Malum Necessarium, The Beast Itself
What is the Kerberos Club?
There’s no simple answer—especially considering how it counts as members some of the Empire’s most notorious liars. But some things are fairly clear. The Club is a safe harbor for the Strange, the uncanny, and the unconventional. It’s an egalitarian enclave free from the prejudices of the outside world. It permits characters of wildly different social and cultural backgrounds to mingle freely. Kerberans look into things which don’t concern them. They meddle. Sometimes they solve mysteries and reveal truths. Other times they hide them. Their notions of what’s good for the Empire are certainly not conventional, or particularly easy for the Club’s critics to even quantify. They keep their own secret well, yet consider it their duty to ferret out those of others. Sometimes their actions are . . . questionable. The Club watches out for its own, promotes its bohemian egalitarianism, meets weird and superhuman threats, and sometimes recruits them. They are almost the antithesis of the age’s zietgiest, yet the Queen dotes on them in Her way. The Club welcomes all who meet its peculiar standards—foreigners, faeries, criminals, soldiers, ladies of the evening, gentlemen of fallen fortunes, maestro magi and cunning charlatans, rogue engineers, frightening philosophers, the monsters of the elder world, and the new creatures spawned by progress and science run mad. Even the Irish, much to the consternation of the Club’s neighbors. In one of the Club’s dim and comfortable sitting rooms, it’s not uncommon to find two sworn enemies—arch-rivals sharing space, sharing pages from the same paper.
The Charter, the Rolls, and Grand Old Tradition
The Club has few rules, but the ones it does h 26 ave rise to the level of the sacrosanct. All members sign the Club’s Charter, which describes the three Laws governing the comportment of Club members among themselves and when dealing with the outside world, as well as a collection of Bylaws which describe such mundane matters as the Club’s financing. Once the Laws and Bylaws are signed, a Kerberan’s name is added to the Rolls, the list of all members of the Club, current and past. The Rolls are writ upon a vellum made in the old way by Peecher & Sons papermakers, and bound into a somewhat ragged and much-stained book. The Rolls are huge, and lend credence to the pretensions of ancient origins. The oldest names in the Rolls are not even written in a recognizable alphabet, and their paper is crumbling birch bark. But before signing, one must be nominated by an existing member. A prospective Kerberan is observed from afar (in all the Strange ways available to members of the Club) by the nominating member’s circle of friends and associates, and any other interested parties who ferret out the nominee. Ungentlemanlike meddling is second nature to long-standing Kerberans, after all, and wooing a new member to the Club is a marvelous way to shape the new member to one’s own philosophies. Once the period of observation is complete (especially if a particularly adept prospect realizes he is being inspected), the Kerberans devise some manner of challenge to test the mettle of the prospect.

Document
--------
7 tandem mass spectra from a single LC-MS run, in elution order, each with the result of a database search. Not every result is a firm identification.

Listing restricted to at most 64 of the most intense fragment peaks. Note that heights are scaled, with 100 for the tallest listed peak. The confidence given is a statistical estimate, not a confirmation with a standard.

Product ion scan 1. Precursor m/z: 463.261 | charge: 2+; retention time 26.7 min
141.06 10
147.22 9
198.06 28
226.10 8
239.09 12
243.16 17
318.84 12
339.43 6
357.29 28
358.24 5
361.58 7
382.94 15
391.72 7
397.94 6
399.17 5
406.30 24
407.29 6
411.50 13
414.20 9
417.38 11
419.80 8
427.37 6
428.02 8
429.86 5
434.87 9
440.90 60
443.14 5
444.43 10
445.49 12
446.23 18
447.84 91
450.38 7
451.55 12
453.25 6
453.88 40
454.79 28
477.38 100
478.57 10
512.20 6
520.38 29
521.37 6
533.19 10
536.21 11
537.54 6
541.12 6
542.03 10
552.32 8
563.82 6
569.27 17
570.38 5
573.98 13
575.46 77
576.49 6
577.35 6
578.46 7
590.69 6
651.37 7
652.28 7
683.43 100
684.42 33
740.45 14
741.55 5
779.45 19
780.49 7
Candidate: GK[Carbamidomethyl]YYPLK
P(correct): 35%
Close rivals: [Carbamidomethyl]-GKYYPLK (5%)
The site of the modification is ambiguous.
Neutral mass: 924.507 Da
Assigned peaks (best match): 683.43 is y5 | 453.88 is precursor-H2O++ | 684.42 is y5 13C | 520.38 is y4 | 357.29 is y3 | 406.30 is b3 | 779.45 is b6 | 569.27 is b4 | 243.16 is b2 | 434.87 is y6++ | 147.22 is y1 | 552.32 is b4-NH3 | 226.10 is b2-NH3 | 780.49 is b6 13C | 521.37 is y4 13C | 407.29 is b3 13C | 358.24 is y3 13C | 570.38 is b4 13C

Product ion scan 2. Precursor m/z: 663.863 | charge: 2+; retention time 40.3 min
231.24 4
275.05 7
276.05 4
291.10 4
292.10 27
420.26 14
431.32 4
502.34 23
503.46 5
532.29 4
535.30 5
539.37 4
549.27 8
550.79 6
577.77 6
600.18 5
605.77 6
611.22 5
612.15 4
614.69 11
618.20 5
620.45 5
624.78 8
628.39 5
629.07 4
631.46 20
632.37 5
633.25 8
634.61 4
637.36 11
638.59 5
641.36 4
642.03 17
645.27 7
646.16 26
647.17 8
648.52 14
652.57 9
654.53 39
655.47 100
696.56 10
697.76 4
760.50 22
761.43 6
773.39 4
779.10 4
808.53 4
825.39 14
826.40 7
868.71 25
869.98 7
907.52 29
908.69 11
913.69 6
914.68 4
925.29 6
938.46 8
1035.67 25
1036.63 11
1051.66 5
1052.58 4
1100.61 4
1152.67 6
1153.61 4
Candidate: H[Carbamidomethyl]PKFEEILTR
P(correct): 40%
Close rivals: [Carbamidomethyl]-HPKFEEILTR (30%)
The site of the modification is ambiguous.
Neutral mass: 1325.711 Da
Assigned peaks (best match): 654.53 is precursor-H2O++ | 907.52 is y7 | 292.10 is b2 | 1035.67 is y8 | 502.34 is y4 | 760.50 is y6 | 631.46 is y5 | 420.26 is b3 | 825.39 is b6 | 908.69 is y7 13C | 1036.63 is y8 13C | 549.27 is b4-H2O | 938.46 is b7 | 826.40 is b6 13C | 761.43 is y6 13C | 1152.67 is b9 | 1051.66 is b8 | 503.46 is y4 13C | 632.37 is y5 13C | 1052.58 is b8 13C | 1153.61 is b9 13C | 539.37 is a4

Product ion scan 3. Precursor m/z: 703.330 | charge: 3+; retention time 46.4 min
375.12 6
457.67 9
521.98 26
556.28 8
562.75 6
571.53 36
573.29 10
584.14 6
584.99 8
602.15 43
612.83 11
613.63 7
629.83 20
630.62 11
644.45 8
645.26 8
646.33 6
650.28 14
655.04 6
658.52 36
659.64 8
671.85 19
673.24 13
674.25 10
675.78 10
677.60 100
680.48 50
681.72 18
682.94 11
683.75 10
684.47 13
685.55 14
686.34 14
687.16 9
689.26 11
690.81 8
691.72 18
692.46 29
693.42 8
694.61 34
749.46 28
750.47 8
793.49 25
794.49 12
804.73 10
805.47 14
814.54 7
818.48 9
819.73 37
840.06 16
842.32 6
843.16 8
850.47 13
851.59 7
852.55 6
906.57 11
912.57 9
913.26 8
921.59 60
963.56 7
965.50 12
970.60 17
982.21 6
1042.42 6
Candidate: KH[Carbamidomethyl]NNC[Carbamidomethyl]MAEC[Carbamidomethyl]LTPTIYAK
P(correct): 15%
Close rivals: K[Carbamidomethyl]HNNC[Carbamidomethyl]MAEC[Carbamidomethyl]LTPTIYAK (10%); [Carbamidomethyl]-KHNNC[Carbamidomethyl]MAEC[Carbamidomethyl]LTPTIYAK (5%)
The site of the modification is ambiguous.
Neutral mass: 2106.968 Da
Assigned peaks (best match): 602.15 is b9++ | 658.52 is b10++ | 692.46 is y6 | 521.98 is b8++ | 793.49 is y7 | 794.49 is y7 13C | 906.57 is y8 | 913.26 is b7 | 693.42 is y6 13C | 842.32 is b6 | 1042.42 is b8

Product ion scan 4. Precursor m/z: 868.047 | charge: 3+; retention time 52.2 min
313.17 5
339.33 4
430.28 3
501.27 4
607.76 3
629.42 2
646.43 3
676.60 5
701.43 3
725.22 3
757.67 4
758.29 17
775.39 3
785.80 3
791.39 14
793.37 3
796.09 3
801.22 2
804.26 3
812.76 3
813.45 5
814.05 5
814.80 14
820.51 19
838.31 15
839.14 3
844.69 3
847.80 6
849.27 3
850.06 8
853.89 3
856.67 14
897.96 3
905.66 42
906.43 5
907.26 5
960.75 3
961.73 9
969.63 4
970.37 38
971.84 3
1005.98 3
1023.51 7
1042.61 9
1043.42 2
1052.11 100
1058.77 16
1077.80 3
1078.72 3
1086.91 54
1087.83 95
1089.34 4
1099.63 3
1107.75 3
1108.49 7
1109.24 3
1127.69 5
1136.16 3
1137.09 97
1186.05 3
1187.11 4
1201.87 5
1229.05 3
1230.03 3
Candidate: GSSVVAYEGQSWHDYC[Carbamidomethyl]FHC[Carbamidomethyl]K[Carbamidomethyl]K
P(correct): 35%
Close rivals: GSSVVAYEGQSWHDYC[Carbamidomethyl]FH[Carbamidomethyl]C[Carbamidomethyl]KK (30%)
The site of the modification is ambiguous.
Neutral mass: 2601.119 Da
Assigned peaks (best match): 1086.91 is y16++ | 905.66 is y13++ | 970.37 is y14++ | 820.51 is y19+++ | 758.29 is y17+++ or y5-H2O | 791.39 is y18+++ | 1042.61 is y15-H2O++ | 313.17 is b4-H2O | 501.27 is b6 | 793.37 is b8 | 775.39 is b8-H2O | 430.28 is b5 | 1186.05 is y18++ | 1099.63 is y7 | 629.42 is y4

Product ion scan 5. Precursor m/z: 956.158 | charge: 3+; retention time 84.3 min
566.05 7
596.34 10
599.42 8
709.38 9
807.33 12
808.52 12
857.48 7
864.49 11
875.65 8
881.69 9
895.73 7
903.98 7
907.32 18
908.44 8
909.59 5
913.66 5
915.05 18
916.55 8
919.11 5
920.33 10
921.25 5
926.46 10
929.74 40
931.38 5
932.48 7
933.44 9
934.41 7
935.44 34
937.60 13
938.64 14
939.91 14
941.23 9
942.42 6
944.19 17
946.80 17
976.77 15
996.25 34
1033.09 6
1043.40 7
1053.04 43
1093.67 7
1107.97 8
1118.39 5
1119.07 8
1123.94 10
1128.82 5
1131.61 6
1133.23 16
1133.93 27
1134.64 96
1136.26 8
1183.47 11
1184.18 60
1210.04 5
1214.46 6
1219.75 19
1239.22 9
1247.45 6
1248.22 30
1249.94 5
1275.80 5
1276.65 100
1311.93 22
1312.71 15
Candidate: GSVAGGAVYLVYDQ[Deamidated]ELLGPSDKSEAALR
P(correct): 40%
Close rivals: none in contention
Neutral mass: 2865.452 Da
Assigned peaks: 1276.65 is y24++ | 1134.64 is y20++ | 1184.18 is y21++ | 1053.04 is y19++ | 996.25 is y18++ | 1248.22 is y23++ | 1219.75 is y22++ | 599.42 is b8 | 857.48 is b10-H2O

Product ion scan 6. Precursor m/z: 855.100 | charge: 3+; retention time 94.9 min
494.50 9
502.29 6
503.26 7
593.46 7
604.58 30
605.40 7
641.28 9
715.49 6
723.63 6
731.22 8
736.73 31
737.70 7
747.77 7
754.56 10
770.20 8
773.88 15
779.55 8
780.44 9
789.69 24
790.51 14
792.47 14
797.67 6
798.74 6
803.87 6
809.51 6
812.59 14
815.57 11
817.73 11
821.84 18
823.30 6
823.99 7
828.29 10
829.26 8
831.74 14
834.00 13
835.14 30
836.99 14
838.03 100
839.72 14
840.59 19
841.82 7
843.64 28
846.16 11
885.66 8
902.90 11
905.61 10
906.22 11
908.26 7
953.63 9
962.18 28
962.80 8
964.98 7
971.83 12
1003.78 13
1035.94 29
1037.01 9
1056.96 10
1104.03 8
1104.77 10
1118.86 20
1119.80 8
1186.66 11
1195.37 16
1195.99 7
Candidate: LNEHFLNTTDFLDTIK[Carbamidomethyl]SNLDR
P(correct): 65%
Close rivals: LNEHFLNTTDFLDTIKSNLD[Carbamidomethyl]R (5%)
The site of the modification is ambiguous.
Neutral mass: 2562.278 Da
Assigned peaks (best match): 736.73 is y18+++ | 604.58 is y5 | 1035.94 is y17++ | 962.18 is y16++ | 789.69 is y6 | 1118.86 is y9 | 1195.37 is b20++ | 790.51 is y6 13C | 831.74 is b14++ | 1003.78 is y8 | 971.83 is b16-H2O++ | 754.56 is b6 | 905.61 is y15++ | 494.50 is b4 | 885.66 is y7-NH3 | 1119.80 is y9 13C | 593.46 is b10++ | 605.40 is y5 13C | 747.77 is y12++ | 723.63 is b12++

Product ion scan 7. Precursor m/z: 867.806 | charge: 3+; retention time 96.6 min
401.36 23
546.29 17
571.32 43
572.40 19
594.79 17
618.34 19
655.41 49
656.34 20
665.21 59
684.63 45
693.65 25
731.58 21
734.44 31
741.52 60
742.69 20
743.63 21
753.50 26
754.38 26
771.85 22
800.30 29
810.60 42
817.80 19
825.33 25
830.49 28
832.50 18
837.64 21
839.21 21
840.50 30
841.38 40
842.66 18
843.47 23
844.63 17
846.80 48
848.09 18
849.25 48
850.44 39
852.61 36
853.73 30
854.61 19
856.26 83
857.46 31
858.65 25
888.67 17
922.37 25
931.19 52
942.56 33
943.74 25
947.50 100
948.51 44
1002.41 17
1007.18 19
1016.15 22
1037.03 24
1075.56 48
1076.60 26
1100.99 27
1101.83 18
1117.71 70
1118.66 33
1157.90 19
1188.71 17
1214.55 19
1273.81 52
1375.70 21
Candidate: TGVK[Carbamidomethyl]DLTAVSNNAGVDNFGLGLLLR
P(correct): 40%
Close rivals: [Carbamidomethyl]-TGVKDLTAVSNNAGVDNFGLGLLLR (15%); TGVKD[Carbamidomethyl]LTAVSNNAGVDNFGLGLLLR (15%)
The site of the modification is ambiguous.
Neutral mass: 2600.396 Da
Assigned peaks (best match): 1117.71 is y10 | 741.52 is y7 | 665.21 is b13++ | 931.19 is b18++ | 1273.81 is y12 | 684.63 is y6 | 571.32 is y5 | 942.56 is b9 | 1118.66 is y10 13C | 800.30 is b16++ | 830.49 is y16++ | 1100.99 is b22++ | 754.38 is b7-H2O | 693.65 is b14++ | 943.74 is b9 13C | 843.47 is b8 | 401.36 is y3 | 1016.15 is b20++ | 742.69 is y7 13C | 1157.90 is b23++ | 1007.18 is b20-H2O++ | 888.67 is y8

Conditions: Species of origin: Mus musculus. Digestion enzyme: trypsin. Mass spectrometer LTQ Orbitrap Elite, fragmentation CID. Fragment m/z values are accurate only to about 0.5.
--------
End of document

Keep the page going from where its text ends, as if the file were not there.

This is the greatest of the Club’s esoteric Traditions, the practices and rituals passed down from earlier members for sometimes obscure reasons, and often to no clear point or purpose. On the anniversary of the death of Napoleon Bonaparte, for example, it is considered unlucky to pass through the door of the Kerberos Club facing forwards or backwards, and one should pass through sideways instead. Young members rarely engage in such foolishness, but the longer they belong, the more they find themselves participating in the Traditions. Perhaps it is because they have learned the true purposes of them, and fear the consequences of not obeying. The Tradition of the Challenge is not frivolously dispensed with. Challenging one’s prospective Kerberan is as close to a sacrosanct duty as the Club comes.
The Earthly home of the Kerberos Club is its house on the Square of Saint James, just off Pall Mall, a terribly fashionable district of London’s fancy West End. The Club is a constant reminder to all those other proper gentlemen, visiting their proper clubs for some proper cards and a proper drink with some proper company, that the world, despite the fervent wishes of the middle classes, simply isn’t a proper place. All sorts of people come and go from the Kerberos Club at all hours of the day or night. Some scarcely even qualify as human. Possibly worse, some scarcely qualify as British, or Male, or Gentlemanly. Indeed, some are Women (from the Fallen to
the Ennobled), Dwarfs, Actors, Tradesman, Indians, Negros, Circus Folk, Disgraced Officers, Famed Spiritualists, Street Children and, God save us, even the Irish.